How to Change HostName and IP-Address in CentOS / RedHat Linux

Thanks to http://www.thegeekstuff.com/2013/10/change-hostname-ip-address/

I. Change HostName From Command Line

1. Use hostname command to Change Hostname

In this example, we’ll change the hostname from dev-server to prod-server.

hostname command by default will display the current hostname as shown below:

# hostname
dev-server

The following will change the hostname to prod-server.

# hostname prod-server

Once the hostname is changed, verify that it has changed the hostname successfully. As you see below, it has changed the hostname to prod-server

# hostname
prod-server

2. Modify the /etc/hosts file

If you have entries in the /etc/hosts file with the old hostname, you should modify it.

For example, the entry for 127.0.0.1 line in the /etc/hosts file will still show the old hostname. In this example, it shows as dev-server.

$ cat /etc/hosts
127.0.0.1  dev-server localhost.localdomain localhost

Modify this file, and set the new hostname here. For example, change dev-server to prod-server as shown below.

$ cat /etc/hosts
127.0.0.1  prod-server localhost.localdomain localhost

3. Modify the /etc/sysconfig/network file

The /etc/sysconfig/network file also has an entry for HOSTNAME. Change the value here as shown below.

# cat /etc/sysconfig/network
NETWORKING=yes
HOSTNAME=prod-server

4. Restart the Network

Restart the network service, if you want any other services that are using the hostname to pickup the changes.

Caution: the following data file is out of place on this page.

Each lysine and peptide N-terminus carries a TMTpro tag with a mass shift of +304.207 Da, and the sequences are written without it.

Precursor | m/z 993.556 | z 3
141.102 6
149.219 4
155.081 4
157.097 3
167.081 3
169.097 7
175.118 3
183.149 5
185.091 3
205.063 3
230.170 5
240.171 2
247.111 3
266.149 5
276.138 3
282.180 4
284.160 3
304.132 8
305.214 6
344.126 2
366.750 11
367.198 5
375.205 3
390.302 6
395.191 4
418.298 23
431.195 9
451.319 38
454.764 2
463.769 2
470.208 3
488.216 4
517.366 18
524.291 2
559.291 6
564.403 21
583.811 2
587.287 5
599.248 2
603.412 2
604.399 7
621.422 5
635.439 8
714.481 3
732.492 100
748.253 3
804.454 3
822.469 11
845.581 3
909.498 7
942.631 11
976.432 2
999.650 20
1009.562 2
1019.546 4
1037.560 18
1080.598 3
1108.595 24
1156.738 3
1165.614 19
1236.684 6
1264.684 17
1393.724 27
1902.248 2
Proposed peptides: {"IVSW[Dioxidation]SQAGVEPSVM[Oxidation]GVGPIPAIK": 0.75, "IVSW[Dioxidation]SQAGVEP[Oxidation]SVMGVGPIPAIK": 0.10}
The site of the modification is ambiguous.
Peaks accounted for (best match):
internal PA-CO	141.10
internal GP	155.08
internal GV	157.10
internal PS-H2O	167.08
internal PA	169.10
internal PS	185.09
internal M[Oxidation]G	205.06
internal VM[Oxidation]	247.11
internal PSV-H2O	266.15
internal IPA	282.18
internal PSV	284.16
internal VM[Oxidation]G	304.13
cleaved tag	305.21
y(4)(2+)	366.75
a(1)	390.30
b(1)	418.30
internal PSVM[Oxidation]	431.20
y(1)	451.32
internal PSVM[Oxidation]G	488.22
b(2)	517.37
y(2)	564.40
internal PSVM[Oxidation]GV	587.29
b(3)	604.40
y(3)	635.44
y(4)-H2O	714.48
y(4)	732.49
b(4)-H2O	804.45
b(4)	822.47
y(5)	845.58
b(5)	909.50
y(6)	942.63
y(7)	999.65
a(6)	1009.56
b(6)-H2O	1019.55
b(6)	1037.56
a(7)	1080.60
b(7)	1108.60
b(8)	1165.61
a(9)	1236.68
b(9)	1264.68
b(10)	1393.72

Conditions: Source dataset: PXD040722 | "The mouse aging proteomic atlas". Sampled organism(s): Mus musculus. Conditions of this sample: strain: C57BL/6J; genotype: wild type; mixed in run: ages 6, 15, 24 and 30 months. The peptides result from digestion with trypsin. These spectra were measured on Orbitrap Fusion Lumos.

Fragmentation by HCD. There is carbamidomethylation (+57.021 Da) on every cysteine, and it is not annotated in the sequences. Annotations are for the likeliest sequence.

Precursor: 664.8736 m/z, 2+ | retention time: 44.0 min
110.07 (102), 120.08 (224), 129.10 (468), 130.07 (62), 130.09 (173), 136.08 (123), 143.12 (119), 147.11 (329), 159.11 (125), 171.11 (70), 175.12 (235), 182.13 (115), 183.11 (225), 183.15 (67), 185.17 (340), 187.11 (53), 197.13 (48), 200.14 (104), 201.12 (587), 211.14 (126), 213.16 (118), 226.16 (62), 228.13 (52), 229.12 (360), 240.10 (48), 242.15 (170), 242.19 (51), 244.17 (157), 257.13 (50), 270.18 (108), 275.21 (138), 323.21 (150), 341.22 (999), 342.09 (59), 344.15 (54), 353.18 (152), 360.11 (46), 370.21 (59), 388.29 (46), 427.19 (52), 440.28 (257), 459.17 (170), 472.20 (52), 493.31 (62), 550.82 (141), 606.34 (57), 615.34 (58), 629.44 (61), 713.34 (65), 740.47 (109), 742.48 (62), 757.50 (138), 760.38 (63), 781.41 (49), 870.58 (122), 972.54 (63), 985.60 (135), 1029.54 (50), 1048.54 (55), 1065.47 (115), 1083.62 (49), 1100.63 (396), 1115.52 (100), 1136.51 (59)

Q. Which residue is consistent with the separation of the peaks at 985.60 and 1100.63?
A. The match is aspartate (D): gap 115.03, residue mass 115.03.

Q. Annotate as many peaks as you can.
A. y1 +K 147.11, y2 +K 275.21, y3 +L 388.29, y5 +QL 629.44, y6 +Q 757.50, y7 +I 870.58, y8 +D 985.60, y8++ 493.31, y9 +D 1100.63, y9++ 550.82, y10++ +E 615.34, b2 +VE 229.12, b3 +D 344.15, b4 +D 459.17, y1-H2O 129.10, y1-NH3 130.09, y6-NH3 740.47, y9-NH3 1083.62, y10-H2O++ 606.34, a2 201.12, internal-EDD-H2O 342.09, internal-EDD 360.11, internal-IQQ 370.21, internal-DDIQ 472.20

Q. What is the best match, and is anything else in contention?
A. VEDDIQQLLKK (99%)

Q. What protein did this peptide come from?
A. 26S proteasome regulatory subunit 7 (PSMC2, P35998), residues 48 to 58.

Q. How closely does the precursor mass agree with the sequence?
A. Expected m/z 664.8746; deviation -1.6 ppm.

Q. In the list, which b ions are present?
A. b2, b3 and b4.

# service network restart
Shutting down interface eth0:        [  OK  ]
Shutting down loopback interface:   [  OK  ]
Bringing up loopback interface:     [  OK  ]
Bringing up interface eth0:          [  OK  ]

If this is not a production system, you can also reboot the system to make sure the hostname is changed properly, and the system is picking it up properly during startup.

II. Change the IP-Address

1. Change ip-address Temporarily Using ifconfig

You can change the ip-address of the server using ifconfig command as we discussed earlier. For example, the following changes the ip-address of the server on eth0 interface to 192.168.1.2

# ifconfig eth0 192.168.1.2

2. Change ip-address Permanently

Under the /etc/sysconfig/network-scripts directory, you’ll see file for every network interface on your system. For example, if your interface is “eth0″, you’ll see ifcfg-eth0 file under this directory.

Modify the ifcfg-eth0 file and change the IPADDR field accordingly as shown below to change the ip-address.

# vi /etc/sysconfig/network-scripts/ifcfg-eth0
DEVICE="eth0"
BOOTPROTO=none
NM_CONTROLLED="yes"
ONBOOT=yes
TYPE="Ethernet"
UUID="11111-2222-3333-4444"
IPADDR=192.168.1.2
PREFIX=24
GATEWAY=192.168.1.1
DEFROUTE=yes
IPV4_FAILURE_FATAL=yes
IPV6INIT=no
NAME="System em1"
HWADDR=DD:BB:DD:AA:11:55

3. Modify /etc/hosts file

If you’ve defined the ip-address in the /etc/hosts file, make sure to change those also. For example, if you have a FQDN that was pointing to the old ip-address in the /etc/hosts file, change it to the new ip-address. Depending on how you’ve configured your system, you might not have to do this step.

$ vi /etc/hosts
127.0.0.1               prod-server localhost.localdomain localhost
192.168.1.2             prod-server.mydomain.com

4. Restart the Network

Finally, restart the network service, for the system to pick-up the changes.

# service network restart
Shutting down interface eth0:        [  OK  ]
Shutting down loopback interface:   [  OK  ]
Bringing up loopback interface:     [  OK  ]
Bringing up interface eth0:          [  OK  ]

If this is not a production system, you can also reboot the system to make sure the hostname and ip-address is changed properly, and the system is picking it up properly during startup.